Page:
The AJC live at ‘The Daily Show’ taping in Atlanta, night one

A rundown on how it went down.

Trevor Noah on Monday during the first of four live tapings of “The Daily Show with Trevor Noah” in Atlanta joyously extolled how Black the city is.

“I landed in Atlanta,” said the late-night host. “I thought I flew back to South Africa by mistake. There are Black people everywhere. It’s like opposite Boston.... You get in the car, your Über driver is Black. Everyone in the hotel was Black. I turn on the TV, the news anchor is Black, throws to a Black weatherman, then crosses over to a Black sports reporter. I walk into the bathroom, look in the mirror. That person is Black! What?”



He also raved about the cuisine: “I’m loving the food out here. Everything here is extra. You have that Southern fried chicken. You’ve got that fried okra. You’ve got fried tomatoes. Everything is fried. Even some of your politicians’ brains are fried.”

And of course, having turned on the TV, he noticed what everybody in the state has been subjected to for months: the relentless parade of political ad after political ad.

“Every single ad is political now,” he said. “Every flyer, every spam text. It’s Halloween. I bumped into a kid on the street dressed as Frankenstein. ‘Hey, what are you doing?’ He said, ‘The real monster is actually inflation. This Three Musketeers feels like a Two Musketeers!”

The Atlanta Journal-Constitution was there at the live taping, which was two shows in one.

Noah didn’t hit the stage until 6:10 p.m. after most everyone was seated by 5 p.m. His long-time warm-up comic Vince August graced the stage for nearly an hour and seemingly interviewed half the audience, gently cracking jokes along the way.

While the crowd was diverse demographically and racially, it was clearly very, very blue and urban. August found just a single hunter in the crowd. And when he asked for NASCAR fans, the response was tepid, though he did marvel over two enthusiastic Black NASCAR fans in the crowd.

It was also a heavily white-collar crowd with some folks visiting from Granada, the U.S. Virgin Islands and Washington, D.C. He talked to multiple educators, a real estate investor, two epidemiologists, two psychiatrists and a row of nurses. There were two folks in the film business, one of whom had clearly signed an NDA and declined to say what he was working on and another who had previously worked on “She-Hulk.”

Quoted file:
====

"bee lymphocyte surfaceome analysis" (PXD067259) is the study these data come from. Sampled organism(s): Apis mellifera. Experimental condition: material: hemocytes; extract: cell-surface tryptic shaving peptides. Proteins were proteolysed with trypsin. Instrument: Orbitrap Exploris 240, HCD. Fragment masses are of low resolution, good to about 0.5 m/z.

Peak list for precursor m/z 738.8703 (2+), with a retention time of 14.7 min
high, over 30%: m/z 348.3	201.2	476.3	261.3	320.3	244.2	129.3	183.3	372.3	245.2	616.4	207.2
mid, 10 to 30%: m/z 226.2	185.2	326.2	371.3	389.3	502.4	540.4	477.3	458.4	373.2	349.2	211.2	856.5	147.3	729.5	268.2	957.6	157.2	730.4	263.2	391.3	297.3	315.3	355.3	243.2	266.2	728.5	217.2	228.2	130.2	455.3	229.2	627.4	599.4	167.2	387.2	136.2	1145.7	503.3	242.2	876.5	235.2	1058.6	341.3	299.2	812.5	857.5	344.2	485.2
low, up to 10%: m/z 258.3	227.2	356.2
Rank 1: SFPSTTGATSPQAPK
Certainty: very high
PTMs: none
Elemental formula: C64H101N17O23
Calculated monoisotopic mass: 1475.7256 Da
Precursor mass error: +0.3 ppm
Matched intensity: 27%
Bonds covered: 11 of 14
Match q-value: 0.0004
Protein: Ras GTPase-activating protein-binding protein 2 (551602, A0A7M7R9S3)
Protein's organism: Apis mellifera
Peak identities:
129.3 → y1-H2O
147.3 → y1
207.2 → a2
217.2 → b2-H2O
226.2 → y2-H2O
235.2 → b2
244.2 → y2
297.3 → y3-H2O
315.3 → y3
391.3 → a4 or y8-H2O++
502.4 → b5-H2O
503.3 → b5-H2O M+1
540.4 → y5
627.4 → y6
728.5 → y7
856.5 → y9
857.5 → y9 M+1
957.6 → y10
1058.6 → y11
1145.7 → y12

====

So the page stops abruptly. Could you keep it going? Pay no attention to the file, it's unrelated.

Later, when Noah mentioned governor Brian Kemp and Senate candidate Herschel Walker, the crowd booed lustily. Kemp, Noah bemusedly noted, is considered a moderate in part because he didn’t question Joe Biden’s win in Georgia in 2020 and didn’t support hanging Mike Pence.

He was also surprised how close the race is between current U.S. Senator and Democrat Raphael Warnock and his Republican opponent Herschel Walker. He listed several of Walker’s alleged lies, then said, “I’d like to meet the Herschel Walker that Herschel Walker thinks he is. He treats real life the way we treat dating apps.”

He showed a clip of Walker explaining to former brain surgeon and HUD secretary Ben Carson what he considered the most pressing issue of our time: “Celebrities telling people what they can’t do it.”

Not only did the answer befuddle Noah (”I know inflation is bad right now but the bigger issue is Vin Diesel has never told me to follow my dreams!”) but he was confused why Carson was even interviewing Walker. “The only reason those two should be in the same room is if Carson did brain surgery on Herschel Walker.”

Noah then played a clip of Barack Obama at an Atlanta rally last Friday questioning whether people would allow someone like Walker fly their airplane. “I love how Obama roasts you with his signature swag,” Noah said. “So polite but he’s roasting the [expletive] out of you.” Then he imitated Obama saying, “Last time I checked, you didn’t have any brains!”